One of the ways in which director Masciantonio undercuts the intensity is by interjecting does of intertextuality, such as the recurring references the Girl makes to previous hostage/torture films, such as quoting Laurence Olivier in The Marathon Man (“Is it safe?”), Misery, and A Clockwork Orange, and references to many other horror films (An American Werewolf in London, The Man Who Laughs). And as dark and disturbing as the film is, there are also moments of near slapstick humor. For example, after a particularly nasty torture scene, in which she drills holes into a victim’s thighs and then places a large worm into one of the open wounds, the Girl goes to the kitchen to make herself a sandwich. That she has an appetite after her violent action is funny enough, but when she nicks her finger with a kitchen knife and begins screaming in horror over a tiny cut in her finger it places her violent behaviour in a bizarre, almost child-like psychological context. After one of her violent incursions –slitting open a woman’s forearms– produces a river of blood that shocks even her, she replies with comic candor, “Now that got a little crazy!”
What sets Neighbor apart from the slew of recent horror films featuring torture is that the perpetrator is female. It may seem that director Masciantonio has made his villain a woman for no other reason than the novelty and shock of having a female killer, but it also serves the story. As a woman, potential victims let their guard down or put themselves in a more vulnerable position because they don’t harbor (consciously or unconsciously) any fears toward a woman and hence do not see her as a potential risk or threat. Director Masciantonio plays his audience like a violin, performing a perfect slip from the killer’s relentless sadism, to the psychological effects of her kidnapping and torture on the traumatised victim, and then back to the killer’s gut wrenching violence. Masciantonio even gives us a scene of the Girl taking a shower to wash off the blood, which plays on the typical scene of the victim who takes a shower to cleanse or purify herself (usually from a rape, attack, or a murder). But there is no such purification here.
Every year Fantasia has a film which seems to up the ante for visceral violence and contains one moment of violence which becomes hard to shake. Over ten years ago it was the wire brush to the lips scene in Doug Buck’s short Cutting Moments. Self-mutilation and paraphilia sent audiences scampering for their barf bags in 2006 with the Neighborhood Watch. Last year the bar was raised by the self-mutilation in two shorts Snip (a man stands in front of a mirror and takes a straight razor to his whole body) and Electric Fence (a man possessed by the mind of a pedophile uses a pair of dull scissors to castrate himself). In the 2009 edition that special moment occurs in Neighbor, and again in a film filled with squeamish violence (attacks on fingers, thighs, toes, kneecap, cheek), it is a surreal assault on the male sex organ that will have audiences shaking their collective heads (although what she does to a mouth with a hacksaw is a close second). Think Miike’s Audition meets Oshima’s Realm of the Senses. Neighbor revels in its character’s sadistic nihilism, without ever taking a moral stance (is that even necessary?) or explaining who the killer is or why she is committing these horrible acts of torture and murder. The official website has a series of videos including clips and interviews promoting the film.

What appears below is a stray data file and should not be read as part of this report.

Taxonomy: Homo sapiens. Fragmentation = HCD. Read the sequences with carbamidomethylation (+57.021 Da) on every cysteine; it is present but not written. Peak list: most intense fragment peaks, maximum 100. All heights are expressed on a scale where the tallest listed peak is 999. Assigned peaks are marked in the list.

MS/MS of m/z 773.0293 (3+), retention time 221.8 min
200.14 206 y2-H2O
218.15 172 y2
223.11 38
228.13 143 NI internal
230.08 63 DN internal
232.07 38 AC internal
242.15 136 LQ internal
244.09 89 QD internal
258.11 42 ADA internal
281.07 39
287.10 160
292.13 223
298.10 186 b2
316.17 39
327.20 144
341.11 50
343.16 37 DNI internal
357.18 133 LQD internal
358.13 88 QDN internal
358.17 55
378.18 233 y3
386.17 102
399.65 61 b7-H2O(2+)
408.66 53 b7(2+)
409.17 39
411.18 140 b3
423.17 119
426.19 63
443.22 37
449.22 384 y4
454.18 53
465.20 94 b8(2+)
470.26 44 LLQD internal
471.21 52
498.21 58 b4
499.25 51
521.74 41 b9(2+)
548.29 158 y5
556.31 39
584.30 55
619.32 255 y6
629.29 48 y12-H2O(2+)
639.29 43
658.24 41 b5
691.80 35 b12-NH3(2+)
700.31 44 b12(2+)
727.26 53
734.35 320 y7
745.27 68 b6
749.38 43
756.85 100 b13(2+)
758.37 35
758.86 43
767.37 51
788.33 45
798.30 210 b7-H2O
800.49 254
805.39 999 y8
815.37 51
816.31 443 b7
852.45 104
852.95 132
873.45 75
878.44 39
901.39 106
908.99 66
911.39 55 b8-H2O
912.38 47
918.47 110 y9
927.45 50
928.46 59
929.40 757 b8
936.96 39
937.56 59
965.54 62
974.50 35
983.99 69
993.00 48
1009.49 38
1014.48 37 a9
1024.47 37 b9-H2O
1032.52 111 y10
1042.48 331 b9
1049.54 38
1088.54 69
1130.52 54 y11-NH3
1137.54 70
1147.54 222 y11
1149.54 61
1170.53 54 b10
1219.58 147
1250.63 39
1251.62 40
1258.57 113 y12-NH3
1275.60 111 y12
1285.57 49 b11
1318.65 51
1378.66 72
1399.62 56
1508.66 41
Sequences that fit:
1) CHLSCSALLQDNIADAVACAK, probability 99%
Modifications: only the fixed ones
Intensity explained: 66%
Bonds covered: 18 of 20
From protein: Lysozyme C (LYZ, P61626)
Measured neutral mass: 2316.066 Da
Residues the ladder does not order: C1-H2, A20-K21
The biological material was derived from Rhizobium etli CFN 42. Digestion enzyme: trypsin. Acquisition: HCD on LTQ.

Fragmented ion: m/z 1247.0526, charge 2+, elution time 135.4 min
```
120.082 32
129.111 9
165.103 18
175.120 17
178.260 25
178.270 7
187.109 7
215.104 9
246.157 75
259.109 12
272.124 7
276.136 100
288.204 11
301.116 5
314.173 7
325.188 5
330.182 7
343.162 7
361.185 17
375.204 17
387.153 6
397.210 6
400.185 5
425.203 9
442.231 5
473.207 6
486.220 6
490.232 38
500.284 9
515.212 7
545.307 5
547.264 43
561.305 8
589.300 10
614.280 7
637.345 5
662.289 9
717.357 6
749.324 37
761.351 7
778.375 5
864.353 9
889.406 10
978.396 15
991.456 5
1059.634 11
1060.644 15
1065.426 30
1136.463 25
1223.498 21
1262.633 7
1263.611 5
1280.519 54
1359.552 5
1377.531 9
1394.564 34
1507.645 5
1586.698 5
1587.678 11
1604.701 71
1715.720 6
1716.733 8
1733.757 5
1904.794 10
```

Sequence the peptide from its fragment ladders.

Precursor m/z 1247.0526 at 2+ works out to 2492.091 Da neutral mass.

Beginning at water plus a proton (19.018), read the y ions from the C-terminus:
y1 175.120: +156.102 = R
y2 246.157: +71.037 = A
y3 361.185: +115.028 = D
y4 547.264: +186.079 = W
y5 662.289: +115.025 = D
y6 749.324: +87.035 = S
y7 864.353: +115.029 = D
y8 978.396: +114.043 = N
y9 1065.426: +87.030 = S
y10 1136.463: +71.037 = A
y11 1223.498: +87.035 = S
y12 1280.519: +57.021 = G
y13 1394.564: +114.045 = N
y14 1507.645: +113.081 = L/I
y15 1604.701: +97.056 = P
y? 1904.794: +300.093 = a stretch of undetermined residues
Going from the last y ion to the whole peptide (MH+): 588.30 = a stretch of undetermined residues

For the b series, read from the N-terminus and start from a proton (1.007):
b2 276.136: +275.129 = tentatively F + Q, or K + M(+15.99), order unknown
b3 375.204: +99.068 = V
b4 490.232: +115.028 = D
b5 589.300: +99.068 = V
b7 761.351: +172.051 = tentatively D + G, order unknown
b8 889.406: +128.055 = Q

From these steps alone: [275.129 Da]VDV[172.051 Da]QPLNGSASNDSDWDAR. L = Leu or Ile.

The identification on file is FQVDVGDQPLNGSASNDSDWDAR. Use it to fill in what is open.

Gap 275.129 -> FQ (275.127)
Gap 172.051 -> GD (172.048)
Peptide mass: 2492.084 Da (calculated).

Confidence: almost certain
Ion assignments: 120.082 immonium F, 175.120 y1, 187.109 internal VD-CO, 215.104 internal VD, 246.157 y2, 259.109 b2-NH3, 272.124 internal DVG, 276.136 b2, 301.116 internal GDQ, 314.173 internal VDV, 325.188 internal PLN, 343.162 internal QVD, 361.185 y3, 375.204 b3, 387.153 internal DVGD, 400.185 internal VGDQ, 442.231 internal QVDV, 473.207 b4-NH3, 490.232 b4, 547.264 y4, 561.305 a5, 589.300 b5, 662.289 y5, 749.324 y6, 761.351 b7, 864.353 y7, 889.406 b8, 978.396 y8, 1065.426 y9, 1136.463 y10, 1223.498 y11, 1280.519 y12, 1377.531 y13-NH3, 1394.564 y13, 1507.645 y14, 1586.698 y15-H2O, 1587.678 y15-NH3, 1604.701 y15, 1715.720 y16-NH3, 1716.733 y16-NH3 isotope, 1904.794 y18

Urban squalor was in evidence in many of the films featured in the Japanese Pink Cinema and Roman Porno retrospective that was one of the highlights of Fantasia 2009. Each film was treated to an excellent introduction and question and answer period by Jasper Sharp, author of Behind the Pink Curtain: The Complete History of Japanese Sex Cinema, published by FAB in 2008. Confidential Report: Sex Market (1974, Noboru Tanaka) opens with a wide angle long take on 19 year old prostitute Tomie (Meika Seri.) telling the camera, “I will do anything I please.” And what seems to ‘please’ her is competing with her prostitute mother for the few clients that come their way. In fact the mother/daughter economic competition recalls Onibaba, where the mother and daughter compete for the armour of dead samurai that fall into their ditch trap. The film begins in a hard edged realist style, with its black and white image, hand held camera, and sweaty close-ups, but slowly becomes much more impressionist and ambient. Tomie lives with her mother and mentally challenged brother, an unwanted product (we assume at the end, when the mother is once again pregnant) of ‘work.’ Tomie feels sorry for her brother so masturbates him (with some kind of rubbery animal product, perhaps whale blubber) and even has sex with him. Like most pink films, the sex on offer does not provide easy titillation. It is sullied and de-eroticized through the lack of human warmth between the people having sex, or sense of pleasure, especially on the part of the women. Most of the ‘johns’ are men from the Osaka neighborhood. Tomie flaunts her youth in front of her mother, like the scene where she is sent (by a pimp) to rescue a client from an ‘old woman’: her mother. There are some really wonderful shots in this film, which is especially striking considering the film was shot very quickly. The most outstanding is the single long take shot of Tomie having sex with her brother, toward the end, where the lighting subtly changes during the shot, as if time itself were advancing, or the outside light source was changing dramatically. The long take begins with the characters bathed in blackness but (after the camera dollies in) it ends with her face lit by a bright sunlight coming in from the window. The film is really a series of vignettes of Tomie with her varied clients, the pimps, the locals (a man who recycles condoms by washing them, placing them out to dry, putting talc powder in them), her mother, her brother, an attractive man who appears twice as her knight in shining armour, her savior, but who she rejects at the end, preferring to stay with her kind.